Moreover, plaintiffs' argument would require the court to accept that the persons tasked with dividing the entirety of Wilson's property upon his death--including the special commissioners and the chancery court charged with overseeing and approving that process-- actually conveyed less than all of that estate, in abrogation of their duties. See Dkt. No. 192 at 10-11 (Helms asserting this argument). There is nothing about the language in the 1901 or 1902 Deeds that compels such a result and again, to the extent the 1901 Deed's use of both " stone" and " limestone" renders the deed ambiguous, the surrounding circumstances suggest that the intention of both the grantor (the special commissioner) and the grantees (Wilson's heirs) was to convey the entirety of his properties.

The court is thus firmly convinced that the proper legal interpretation of the two deeds is that the interest being conveyed was the entirety of the stone, and the use of the term " limestone" in the 1901 Deed was not intended to limit the conveyance. As Helms and Carmeuse argue, the term limestone was more likely used simply because that was how the properties were known, in that it was the limestone that made the property valuable, as evidenced by the other documents in the chancery file, all of which indicate that the limestone gave the property its value.

The court is also unpersuaded by plaintiffs' argument that the limestone conveyed was limited in some fashion by the reference to the Dillon line or by the language " along the vein of grey limestone" extending in a southwesterly direction. The 1901 Deed itself referenced " all the limestone," and the use of the word " and" before " along the vein of grey limestone" did not reflect any intent to limit the amount of limestone. Instead, the language " and along the vein of grey limestone, on said Reynolds lands extending ...," as well as the reference to the Dillon line, when read in context, both provide a description of the dividing line between the two parcels. Perhaps it would have been more clear if the deed had referred to both the Dillon line and the owner of the property to the northwest of Dillon (which makes up the remainder of the boundary) with the Thomas Property. See Appendix 5 (parcel listed as 42(2)(3) could have been referenced, as well). Nonetheless, nothing about the reference to the Dillon line alone suggests that the stone being conveyed was limited as plaintiffs urge; instead, all indications were that the stone and quarrying rights conveyed to Wilson by Reynolds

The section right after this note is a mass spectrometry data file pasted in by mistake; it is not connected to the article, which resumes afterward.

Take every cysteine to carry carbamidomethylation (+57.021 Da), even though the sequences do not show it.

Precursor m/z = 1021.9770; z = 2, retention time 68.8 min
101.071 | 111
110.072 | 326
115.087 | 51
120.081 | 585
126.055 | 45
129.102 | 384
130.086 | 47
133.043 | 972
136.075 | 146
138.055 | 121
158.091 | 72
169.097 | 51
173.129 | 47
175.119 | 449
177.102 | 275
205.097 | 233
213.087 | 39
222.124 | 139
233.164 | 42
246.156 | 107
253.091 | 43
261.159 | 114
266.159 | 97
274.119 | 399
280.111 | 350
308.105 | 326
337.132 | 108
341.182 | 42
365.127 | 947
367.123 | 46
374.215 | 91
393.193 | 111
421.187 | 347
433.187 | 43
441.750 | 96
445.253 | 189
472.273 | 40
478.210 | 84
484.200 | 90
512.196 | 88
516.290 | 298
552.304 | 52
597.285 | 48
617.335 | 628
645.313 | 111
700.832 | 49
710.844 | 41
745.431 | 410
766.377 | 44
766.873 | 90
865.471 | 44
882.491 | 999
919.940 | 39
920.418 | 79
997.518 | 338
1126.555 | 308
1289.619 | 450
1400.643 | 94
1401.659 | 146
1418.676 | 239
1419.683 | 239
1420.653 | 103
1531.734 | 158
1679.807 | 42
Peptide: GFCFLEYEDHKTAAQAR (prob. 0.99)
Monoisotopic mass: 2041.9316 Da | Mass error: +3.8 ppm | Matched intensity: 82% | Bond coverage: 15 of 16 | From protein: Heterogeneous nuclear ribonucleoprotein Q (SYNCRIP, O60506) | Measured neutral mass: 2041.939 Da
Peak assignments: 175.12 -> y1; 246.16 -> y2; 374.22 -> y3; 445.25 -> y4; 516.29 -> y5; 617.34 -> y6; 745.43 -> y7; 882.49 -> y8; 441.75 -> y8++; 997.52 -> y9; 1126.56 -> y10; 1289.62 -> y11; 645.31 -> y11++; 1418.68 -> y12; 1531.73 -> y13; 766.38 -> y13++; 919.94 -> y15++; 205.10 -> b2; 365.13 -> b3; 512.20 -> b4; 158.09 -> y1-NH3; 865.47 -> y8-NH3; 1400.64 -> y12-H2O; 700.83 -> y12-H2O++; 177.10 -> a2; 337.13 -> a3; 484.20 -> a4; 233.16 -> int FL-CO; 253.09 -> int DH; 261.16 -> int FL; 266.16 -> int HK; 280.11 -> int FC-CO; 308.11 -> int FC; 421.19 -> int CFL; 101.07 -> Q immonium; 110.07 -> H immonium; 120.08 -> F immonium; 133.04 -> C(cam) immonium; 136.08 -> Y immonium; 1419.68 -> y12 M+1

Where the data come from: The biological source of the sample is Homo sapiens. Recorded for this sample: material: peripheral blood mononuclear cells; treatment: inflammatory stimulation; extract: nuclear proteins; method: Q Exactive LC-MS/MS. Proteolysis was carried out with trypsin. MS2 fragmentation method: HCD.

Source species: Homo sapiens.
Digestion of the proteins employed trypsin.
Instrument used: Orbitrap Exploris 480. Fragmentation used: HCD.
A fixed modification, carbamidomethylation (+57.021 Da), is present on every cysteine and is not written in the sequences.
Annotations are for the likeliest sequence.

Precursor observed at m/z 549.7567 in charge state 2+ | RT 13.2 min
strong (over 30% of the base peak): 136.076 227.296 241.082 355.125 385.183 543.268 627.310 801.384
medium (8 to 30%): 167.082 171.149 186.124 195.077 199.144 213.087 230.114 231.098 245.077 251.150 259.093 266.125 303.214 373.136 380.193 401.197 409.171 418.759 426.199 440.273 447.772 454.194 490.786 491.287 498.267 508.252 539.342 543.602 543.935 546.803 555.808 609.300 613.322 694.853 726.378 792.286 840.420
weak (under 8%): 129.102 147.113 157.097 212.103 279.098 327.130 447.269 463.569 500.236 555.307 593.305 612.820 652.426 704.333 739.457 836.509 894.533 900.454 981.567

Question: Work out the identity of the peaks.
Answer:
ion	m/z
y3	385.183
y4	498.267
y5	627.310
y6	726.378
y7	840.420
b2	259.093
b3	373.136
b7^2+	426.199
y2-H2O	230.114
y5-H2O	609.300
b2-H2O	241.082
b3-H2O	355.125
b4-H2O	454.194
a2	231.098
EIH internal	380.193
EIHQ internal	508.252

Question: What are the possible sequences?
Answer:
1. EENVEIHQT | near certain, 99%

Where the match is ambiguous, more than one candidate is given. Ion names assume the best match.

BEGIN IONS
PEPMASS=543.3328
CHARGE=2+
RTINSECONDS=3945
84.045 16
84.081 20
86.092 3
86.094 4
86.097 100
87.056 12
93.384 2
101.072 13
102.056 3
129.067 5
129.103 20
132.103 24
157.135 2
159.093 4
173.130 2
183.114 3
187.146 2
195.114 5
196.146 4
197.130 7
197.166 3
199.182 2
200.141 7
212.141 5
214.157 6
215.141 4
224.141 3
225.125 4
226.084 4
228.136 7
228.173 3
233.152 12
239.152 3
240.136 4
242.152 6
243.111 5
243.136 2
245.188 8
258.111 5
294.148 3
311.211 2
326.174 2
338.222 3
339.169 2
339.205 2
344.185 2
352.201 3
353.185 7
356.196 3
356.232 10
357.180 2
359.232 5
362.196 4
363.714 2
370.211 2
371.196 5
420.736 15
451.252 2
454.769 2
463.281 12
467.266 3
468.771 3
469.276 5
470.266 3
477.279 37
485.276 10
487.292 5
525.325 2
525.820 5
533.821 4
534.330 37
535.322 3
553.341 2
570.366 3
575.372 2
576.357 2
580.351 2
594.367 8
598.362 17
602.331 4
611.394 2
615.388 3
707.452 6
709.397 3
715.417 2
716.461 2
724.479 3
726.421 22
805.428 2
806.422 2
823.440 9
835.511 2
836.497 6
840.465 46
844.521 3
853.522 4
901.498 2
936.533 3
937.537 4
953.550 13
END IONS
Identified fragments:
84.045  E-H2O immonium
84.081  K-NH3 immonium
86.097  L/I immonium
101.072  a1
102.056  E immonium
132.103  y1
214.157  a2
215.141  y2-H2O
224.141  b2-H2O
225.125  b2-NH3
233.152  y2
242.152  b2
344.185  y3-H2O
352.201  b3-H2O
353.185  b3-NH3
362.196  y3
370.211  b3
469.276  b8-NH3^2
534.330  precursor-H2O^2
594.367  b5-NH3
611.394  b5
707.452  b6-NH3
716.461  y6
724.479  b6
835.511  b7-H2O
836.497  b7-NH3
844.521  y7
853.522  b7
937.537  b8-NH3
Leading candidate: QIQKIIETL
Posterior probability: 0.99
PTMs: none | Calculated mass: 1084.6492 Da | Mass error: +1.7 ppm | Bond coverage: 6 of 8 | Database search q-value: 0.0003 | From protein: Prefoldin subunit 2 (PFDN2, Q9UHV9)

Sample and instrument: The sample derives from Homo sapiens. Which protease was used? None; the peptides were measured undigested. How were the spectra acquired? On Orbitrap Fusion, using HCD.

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were being conveyed by these two parcels. Additionally, as Helms notes, if the division line (running parallel to the boundary with the Dillon line) stopped at a place perpendicular to where the Dillon property stopped, it would divide nothing. Instead, the line can only run through the entirety of the Pitzer land to actually divide it.

For all of the foregoing reasons, the court concludes that the 1901 and 1902 Deeds conveyed all of the mineral estate originally conveyed in the 1849 Deed.

B. The Property Conveyed in the 1992 Deeds.

Having determined that the entirety of the limestone estate originally conveyed in 1849 was also conveyed by the 1901 and 1902 Deeds, the court turns to the dispute between Helms and Carmeuse as to the division of the mineral estate between them. This issue turns primarily upon the court's interpretation of two 1992 deeds. Prior to focusing on the language of the two 1992 deeds, however, the court highlights a few important earlier conveyances.